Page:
J.Cole Says "Lights Please" Secured His Meeting With Jay-Z, Refers To The Song As A "J. Cole Classic"
J. Cole shares a few behind the stories about "Sideline Story," "Lights Please," and several other "Cole World: The Sideline Story" songs.
For his final video segment with Muve Music Sessions, North Carolina rapper J. Cole spoke on a handful of his Cole World: The Sideline Story tracks including “Cole World,” “Sideline Story,” and “Lights Please.”
On top of stating that “Lights Please” is what he refers to as a “J. Cole classic,” J. Cole also revealed that he had plans on featuring the song on his debut album way before it was even released.
“’Lights Please’ is a J. Cole classic. Meaning that all my fans or true fans that’s really been there for a minute are gonna recognize that song because it was on a mixtape I got called The Warm Up,” J. Cole explained. “I did a show in 2009 in the summertime…and I said it onstage as I was performing the song in front of most of these people [who] didn’t really know me they might have heard [of me]. I was like, ‘Yea I’m about to do this song. I wanna do something for ya’ll it’s called ‘Lights Please.’ Even if I drop my album in 2012 this gonna be on the album.’ I said that not really knowing that my album would really almost drop in 2012. I said it just as a joke, but I was serious. That’s how much I love that song. That’s the song that got me so many meetings in the industry. It got me my meeting with Mark Pitts. Mark Pitts played it for Jay-Z. Jay-Z heard that song and that’s the reason why he even wanted to see me was from hearing ‘Lights Please.’”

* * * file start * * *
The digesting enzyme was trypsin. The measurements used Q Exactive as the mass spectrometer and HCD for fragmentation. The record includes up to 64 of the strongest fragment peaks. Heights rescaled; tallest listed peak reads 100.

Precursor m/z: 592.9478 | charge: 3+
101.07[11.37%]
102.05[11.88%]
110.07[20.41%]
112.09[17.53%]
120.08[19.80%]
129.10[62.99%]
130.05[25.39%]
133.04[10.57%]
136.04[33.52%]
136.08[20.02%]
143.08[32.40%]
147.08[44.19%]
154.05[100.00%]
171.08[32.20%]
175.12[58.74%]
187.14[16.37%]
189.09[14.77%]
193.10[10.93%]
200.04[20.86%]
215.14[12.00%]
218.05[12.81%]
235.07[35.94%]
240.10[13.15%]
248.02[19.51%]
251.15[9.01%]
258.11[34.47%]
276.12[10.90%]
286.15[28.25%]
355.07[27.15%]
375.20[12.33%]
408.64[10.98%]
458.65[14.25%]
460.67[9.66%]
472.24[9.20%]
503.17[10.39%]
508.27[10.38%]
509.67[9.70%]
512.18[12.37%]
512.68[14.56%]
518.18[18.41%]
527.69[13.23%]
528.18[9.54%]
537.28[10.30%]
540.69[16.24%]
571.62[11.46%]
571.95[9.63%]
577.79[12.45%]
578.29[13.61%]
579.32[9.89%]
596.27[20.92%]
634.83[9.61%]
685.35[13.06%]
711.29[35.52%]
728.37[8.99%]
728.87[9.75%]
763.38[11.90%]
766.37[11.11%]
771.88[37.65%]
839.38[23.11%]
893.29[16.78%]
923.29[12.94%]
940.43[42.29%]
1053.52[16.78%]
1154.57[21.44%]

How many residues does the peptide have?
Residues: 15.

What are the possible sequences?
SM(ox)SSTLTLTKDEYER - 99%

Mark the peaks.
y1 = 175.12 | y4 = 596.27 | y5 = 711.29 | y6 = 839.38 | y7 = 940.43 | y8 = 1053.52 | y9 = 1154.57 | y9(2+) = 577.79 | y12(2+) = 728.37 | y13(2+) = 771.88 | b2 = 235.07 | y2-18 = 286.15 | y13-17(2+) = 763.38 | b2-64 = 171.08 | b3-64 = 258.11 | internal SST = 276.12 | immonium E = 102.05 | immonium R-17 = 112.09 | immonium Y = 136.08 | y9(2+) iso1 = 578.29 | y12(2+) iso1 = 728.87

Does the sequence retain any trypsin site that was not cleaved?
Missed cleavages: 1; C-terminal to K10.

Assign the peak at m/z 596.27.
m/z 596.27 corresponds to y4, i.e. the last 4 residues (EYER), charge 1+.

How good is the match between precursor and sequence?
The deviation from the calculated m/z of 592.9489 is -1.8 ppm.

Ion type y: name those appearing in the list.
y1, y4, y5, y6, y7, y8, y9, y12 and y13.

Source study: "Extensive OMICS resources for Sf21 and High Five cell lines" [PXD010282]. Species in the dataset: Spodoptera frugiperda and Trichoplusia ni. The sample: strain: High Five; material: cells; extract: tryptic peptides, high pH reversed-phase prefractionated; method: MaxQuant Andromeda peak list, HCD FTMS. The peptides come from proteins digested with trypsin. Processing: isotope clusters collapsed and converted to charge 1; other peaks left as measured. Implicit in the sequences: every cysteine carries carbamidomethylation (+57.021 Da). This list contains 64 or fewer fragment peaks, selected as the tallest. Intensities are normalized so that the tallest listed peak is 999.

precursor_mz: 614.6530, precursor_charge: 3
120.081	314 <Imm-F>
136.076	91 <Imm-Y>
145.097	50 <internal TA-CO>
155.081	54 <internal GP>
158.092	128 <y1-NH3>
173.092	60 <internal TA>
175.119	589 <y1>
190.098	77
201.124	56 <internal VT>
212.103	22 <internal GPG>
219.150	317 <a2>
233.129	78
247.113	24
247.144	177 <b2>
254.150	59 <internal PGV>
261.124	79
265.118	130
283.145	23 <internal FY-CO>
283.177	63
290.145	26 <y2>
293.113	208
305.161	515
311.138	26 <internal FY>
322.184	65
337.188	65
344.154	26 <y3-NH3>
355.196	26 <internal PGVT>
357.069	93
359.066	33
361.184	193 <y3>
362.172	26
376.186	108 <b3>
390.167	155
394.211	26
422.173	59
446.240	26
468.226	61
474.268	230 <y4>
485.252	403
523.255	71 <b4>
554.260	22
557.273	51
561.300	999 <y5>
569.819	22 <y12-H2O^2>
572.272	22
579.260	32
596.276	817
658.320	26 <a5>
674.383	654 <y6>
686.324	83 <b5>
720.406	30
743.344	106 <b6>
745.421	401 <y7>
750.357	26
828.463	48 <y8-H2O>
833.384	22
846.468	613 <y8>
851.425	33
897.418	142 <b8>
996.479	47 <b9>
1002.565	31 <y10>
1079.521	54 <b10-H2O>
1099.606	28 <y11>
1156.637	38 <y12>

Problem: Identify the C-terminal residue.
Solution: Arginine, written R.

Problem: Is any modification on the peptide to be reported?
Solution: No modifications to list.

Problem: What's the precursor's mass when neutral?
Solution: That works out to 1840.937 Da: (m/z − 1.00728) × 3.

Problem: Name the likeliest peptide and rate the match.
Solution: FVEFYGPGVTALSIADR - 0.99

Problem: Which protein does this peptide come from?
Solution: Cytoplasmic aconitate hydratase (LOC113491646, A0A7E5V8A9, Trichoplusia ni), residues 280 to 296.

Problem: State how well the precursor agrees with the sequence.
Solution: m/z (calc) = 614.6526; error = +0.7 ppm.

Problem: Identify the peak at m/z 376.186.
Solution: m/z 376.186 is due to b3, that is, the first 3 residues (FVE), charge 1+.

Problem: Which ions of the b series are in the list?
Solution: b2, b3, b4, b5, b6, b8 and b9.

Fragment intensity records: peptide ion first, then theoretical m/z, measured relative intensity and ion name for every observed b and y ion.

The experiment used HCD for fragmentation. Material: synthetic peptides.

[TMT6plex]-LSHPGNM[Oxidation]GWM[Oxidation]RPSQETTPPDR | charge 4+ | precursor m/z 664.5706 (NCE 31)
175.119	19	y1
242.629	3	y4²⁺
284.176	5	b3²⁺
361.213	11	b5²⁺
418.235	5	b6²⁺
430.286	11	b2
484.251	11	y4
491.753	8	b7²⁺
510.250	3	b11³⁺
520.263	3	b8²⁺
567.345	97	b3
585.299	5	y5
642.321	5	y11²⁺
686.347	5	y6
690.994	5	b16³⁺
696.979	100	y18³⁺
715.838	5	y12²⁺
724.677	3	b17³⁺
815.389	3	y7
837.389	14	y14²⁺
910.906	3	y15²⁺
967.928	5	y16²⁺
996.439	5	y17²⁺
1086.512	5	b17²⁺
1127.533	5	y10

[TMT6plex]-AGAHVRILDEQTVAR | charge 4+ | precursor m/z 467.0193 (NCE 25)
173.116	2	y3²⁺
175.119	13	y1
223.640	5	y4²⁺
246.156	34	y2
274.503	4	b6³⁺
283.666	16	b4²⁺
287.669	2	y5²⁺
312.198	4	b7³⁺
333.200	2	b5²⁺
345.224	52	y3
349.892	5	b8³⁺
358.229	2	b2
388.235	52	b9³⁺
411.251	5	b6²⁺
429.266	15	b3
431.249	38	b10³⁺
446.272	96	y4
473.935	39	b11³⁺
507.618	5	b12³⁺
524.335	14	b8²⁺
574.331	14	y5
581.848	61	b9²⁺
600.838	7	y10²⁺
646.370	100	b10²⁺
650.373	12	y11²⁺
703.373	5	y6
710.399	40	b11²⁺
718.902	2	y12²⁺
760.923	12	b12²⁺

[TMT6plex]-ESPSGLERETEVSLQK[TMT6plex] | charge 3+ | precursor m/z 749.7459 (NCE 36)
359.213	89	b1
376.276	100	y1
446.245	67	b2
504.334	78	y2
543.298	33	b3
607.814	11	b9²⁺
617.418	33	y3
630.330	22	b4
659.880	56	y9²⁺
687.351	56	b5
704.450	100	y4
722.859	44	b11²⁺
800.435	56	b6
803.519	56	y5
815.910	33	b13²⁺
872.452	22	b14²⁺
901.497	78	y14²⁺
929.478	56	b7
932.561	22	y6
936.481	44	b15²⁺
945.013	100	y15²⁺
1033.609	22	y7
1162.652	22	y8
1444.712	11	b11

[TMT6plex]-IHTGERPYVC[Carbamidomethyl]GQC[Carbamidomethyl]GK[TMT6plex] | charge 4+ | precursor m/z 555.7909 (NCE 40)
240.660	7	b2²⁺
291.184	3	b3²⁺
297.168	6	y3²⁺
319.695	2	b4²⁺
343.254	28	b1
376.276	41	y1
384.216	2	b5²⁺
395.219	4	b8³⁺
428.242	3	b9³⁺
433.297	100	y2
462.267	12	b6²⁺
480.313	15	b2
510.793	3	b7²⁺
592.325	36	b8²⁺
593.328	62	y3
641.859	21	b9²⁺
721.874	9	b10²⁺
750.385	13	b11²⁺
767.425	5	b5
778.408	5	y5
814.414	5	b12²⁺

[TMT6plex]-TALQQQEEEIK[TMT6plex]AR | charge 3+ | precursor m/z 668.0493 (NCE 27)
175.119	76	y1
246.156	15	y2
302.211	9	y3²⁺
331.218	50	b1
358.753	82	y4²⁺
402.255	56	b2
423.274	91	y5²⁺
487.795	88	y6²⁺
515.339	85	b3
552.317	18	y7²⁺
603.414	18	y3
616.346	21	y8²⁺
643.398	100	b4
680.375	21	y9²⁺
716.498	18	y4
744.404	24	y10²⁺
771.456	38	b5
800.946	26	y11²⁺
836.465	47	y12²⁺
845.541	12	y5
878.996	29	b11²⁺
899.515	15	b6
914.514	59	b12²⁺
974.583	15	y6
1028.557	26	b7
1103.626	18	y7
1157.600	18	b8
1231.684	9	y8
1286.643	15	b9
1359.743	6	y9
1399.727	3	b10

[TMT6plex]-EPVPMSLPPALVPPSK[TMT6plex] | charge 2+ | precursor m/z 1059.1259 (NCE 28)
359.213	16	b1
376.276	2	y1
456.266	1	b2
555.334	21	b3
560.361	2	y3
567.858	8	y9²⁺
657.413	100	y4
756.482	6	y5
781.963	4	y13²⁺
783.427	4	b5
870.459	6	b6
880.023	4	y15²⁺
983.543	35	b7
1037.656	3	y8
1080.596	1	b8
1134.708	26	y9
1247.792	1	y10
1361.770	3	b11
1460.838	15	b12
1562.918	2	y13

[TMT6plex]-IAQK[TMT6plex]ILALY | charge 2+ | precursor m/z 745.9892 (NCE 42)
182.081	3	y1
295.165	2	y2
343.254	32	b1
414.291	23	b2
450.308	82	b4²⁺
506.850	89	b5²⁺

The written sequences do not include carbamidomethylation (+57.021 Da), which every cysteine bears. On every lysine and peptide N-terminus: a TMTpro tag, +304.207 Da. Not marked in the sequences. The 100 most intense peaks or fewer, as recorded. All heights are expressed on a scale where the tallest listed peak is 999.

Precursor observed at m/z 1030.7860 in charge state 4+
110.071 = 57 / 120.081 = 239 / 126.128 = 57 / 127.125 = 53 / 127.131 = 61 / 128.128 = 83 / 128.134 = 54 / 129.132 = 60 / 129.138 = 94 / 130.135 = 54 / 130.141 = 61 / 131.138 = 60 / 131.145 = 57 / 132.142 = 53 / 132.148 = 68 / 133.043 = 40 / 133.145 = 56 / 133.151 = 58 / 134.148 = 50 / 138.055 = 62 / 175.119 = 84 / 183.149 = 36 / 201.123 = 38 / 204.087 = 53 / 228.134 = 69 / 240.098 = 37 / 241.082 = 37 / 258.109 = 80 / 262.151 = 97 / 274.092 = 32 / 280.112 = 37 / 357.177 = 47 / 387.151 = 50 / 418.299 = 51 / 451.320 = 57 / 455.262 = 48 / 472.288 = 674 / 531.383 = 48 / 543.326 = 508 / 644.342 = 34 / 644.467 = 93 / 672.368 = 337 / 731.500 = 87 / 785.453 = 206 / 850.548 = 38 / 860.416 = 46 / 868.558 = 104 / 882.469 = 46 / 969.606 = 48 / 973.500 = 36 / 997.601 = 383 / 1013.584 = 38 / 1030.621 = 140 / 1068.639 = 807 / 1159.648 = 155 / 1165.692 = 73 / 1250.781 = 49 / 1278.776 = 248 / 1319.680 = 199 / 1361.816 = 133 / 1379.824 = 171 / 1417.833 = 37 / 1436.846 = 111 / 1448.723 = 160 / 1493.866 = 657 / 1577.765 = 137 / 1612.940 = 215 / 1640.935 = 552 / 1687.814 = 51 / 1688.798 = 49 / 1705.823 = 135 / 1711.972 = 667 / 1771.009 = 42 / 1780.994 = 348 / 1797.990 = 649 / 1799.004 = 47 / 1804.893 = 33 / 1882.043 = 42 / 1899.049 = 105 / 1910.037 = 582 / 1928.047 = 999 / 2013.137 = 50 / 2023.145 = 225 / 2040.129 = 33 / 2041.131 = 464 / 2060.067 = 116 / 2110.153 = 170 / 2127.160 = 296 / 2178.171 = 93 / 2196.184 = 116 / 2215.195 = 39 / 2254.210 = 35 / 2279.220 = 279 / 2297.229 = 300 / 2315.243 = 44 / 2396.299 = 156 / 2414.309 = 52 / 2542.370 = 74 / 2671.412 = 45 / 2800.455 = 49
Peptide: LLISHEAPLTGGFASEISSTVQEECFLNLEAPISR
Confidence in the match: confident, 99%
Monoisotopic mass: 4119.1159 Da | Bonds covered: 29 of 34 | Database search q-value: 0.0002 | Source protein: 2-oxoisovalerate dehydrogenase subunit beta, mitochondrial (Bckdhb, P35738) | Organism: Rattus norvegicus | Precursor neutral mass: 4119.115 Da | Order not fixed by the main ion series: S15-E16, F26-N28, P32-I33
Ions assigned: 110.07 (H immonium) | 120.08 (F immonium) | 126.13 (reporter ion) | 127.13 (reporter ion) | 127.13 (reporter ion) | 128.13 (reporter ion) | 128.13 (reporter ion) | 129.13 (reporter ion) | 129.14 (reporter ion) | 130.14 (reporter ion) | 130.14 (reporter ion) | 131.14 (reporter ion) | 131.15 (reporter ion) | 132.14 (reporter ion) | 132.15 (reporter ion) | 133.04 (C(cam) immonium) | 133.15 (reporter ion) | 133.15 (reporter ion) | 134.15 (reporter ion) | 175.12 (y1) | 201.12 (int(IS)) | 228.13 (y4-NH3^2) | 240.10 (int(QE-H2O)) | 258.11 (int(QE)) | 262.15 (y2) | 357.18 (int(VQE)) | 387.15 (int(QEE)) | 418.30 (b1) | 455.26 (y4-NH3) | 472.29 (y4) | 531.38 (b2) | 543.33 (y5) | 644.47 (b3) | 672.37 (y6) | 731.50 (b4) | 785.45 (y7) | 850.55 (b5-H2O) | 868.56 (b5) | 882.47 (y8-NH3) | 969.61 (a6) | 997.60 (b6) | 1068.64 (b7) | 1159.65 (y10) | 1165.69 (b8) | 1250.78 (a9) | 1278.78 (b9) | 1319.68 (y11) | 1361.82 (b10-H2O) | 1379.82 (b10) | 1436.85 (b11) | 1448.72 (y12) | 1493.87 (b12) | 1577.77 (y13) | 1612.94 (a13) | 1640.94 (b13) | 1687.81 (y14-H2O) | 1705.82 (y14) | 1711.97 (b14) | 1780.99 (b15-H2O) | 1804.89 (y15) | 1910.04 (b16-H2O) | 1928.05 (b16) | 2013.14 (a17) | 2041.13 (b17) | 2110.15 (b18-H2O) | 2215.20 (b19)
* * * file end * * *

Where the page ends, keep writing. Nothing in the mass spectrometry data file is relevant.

While “Sideline Story” may not have gotten J. Cole a meeting with Jay-Z, the song did feature a beat the rapper had been sitting on for almost two years.
“’Sideline Story’ I been sitting on that beat for a year and a half trying to put words to it because I thought that the music was so incredible that was going to be the intro,” said J. Cole. “That originally was gonna be the intro to the album. The music was that good that I was sitting on that for a year like this is the intro. When I would play my album for people I would just play them that beat and say that this is the intro, with no words…And I think the reason why I couldn’t write to it was because I had the pressure of this is the intro on it. Soon as I recorded ‘Dollar And A Dream III’ and decided that ‘Nah, this is the intro’ all the weight and the pressure kinda got off the ‘Sideline Story’ beat. And then it allowed me to kinda put the pieces together on that.”